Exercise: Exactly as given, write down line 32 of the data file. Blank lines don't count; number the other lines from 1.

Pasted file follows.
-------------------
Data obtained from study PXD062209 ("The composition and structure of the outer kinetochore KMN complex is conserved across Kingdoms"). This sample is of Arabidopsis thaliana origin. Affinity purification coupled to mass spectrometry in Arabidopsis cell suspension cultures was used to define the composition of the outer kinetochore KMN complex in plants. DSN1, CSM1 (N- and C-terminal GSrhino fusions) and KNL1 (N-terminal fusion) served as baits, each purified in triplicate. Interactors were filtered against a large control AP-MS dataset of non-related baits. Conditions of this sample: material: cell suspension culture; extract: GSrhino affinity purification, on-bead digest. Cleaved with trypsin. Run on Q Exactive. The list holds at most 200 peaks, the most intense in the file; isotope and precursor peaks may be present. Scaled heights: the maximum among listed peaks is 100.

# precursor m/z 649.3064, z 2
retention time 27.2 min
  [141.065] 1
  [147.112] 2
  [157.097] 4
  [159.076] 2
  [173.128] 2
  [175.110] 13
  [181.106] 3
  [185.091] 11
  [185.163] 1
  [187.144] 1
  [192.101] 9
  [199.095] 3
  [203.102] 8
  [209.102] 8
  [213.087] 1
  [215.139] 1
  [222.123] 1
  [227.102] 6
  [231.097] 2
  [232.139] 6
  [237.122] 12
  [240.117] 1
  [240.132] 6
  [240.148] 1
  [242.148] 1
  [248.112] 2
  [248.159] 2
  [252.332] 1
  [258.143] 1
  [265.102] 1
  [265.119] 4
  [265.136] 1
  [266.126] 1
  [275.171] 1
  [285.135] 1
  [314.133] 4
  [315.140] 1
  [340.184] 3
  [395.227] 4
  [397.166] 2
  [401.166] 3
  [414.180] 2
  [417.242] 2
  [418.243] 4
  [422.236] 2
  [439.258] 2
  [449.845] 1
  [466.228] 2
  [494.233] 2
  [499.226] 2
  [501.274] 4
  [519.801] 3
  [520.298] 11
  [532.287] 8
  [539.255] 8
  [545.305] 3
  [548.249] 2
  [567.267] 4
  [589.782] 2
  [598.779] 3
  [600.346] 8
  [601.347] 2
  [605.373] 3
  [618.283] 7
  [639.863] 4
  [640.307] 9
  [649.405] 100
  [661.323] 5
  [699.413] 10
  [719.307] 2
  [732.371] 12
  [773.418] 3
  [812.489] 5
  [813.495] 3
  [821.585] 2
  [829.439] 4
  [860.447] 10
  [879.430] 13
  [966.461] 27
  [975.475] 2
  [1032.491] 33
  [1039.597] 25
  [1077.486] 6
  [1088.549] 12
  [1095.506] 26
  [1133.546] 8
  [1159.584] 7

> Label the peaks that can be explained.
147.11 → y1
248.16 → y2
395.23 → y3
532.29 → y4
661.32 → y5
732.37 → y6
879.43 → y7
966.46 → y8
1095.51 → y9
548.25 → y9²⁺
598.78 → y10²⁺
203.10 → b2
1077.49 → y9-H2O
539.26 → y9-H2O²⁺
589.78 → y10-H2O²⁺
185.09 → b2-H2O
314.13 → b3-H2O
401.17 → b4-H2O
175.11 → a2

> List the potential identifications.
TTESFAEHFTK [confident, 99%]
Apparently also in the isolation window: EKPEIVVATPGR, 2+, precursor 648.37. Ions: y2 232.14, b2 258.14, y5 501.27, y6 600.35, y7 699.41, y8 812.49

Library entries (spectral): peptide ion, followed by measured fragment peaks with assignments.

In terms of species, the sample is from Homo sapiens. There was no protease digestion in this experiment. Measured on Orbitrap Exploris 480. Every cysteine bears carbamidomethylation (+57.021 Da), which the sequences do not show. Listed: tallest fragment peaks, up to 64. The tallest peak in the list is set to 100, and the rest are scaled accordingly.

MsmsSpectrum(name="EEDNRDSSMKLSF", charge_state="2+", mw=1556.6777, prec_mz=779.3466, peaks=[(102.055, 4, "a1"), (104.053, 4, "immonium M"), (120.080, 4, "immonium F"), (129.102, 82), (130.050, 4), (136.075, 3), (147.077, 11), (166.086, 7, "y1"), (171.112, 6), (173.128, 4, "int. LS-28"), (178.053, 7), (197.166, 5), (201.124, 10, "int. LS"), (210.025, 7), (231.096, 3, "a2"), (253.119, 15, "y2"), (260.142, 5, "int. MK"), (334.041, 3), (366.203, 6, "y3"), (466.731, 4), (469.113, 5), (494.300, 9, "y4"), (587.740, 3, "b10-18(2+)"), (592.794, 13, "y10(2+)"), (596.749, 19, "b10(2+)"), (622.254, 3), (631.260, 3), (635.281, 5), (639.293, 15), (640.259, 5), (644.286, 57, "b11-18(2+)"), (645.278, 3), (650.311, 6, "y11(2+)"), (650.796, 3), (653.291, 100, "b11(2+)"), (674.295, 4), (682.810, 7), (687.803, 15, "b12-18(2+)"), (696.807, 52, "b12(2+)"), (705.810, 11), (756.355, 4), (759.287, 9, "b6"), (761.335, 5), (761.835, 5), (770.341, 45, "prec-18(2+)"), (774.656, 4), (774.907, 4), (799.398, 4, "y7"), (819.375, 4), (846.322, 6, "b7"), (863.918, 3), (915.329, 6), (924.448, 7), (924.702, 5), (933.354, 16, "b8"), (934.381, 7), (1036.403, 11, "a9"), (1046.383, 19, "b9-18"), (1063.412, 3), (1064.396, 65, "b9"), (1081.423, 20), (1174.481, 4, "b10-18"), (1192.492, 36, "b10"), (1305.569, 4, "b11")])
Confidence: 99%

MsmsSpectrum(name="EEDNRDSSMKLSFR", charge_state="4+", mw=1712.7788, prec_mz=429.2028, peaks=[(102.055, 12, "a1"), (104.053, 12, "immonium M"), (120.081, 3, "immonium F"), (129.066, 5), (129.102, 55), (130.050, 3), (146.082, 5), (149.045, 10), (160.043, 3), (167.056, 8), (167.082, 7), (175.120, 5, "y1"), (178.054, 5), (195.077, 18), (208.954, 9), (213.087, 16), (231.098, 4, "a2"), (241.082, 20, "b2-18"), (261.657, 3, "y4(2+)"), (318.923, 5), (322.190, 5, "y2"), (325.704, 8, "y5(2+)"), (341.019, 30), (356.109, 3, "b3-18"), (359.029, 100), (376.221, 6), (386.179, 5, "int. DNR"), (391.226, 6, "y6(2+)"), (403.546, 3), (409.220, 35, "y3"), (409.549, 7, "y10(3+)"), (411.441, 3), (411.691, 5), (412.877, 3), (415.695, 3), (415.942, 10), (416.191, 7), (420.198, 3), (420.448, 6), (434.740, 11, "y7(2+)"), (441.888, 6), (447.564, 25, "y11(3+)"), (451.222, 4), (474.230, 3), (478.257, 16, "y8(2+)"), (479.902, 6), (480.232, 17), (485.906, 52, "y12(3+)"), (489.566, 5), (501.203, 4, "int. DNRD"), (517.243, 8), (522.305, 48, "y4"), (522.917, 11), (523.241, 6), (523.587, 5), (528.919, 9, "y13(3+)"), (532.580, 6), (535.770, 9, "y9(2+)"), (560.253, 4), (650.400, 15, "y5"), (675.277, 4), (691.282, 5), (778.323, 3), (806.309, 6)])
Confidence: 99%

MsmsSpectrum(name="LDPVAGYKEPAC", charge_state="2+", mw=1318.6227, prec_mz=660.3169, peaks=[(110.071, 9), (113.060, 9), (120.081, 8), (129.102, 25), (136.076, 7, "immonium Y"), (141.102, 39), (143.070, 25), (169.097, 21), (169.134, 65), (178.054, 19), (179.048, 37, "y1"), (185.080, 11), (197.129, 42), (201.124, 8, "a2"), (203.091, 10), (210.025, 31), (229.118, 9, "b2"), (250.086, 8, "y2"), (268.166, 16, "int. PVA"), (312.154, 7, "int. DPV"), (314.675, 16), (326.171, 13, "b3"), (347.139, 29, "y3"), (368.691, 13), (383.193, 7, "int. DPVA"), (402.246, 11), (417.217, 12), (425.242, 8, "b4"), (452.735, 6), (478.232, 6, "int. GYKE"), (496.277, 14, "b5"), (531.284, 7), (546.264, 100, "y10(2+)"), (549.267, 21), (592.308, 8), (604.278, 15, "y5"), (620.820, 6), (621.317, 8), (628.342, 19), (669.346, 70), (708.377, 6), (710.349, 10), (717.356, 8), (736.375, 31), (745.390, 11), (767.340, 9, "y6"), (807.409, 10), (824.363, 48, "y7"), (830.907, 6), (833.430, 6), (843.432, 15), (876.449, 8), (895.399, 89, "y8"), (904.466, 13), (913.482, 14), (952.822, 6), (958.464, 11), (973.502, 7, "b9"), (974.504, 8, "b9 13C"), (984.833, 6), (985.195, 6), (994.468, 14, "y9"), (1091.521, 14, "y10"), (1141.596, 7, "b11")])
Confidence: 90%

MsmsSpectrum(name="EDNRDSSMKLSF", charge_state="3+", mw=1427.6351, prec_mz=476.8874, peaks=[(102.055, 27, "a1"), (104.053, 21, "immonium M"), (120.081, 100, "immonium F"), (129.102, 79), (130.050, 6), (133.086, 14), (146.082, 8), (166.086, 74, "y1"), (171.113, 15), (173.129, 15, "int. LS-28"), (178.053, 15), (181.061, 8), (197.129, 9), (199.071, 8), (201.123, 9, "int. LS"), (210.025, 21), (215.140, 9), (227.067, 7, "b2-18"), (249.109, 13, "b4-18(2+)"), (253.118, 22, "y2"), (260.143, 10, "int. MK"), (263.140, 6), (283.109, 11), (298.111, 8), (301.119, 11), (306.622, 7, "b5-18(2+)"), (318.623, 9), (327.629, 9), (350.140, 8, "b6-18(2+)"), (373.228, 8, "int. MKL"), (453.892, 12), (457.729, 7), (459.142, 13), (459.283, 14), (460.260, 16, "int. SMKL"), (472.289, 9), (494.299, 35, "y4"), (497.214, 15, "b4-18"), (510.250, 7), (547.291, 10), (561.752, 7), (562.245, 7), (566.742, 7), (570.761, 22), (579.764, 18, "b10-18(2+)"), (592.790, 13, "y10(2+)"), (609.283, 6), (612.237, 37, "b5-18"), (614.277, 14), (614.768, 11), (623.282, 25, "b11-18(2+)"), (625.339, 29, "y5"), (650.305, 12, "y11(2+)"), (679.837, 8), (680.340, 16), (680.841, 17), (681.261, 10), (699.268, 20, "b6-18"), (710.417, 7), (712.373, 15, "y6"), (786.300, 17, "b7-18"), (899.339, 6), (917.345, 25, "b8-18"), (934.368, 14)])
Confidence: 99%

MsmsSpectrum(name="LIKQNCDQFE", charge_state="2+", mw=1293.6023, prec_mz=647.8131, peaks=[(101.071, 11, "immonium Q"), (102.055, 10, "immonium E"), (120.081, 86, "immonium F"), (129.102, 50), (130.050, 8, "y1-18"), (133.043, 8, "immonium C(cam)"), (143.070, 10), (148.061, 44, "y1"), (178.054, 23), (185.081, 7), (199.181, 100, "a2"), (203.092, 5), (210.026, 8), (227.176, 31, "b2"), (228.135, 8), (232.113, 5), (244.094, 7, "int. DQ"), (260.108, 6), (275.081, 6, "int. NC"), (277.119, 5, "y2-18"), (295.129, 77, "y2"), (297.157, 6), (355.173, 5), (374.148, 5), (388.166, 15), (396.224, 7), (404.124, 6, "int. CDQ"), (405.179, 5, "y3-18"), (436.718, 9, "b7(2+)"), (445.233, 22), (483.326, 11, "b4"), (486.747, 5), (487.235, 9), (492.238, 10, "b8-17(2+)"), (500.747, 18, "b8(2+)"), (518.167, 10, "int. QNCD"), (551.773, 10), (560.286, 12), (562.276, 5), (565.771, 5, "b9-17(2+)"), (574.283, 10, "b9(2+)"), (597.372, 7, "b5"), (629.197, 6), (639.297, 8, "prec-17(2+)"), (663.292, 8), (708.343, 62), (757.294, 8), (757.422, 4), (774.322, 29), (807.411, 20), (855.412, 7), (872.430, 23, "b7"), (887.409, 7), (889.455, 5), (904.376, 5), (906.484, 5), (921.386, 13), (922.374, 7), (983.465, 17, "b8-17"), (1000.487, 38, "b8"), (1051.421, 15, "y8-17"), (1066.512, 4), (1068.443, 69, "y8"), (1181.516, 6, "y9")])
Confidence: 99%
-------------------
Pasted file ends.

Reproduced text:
  [258.143] 1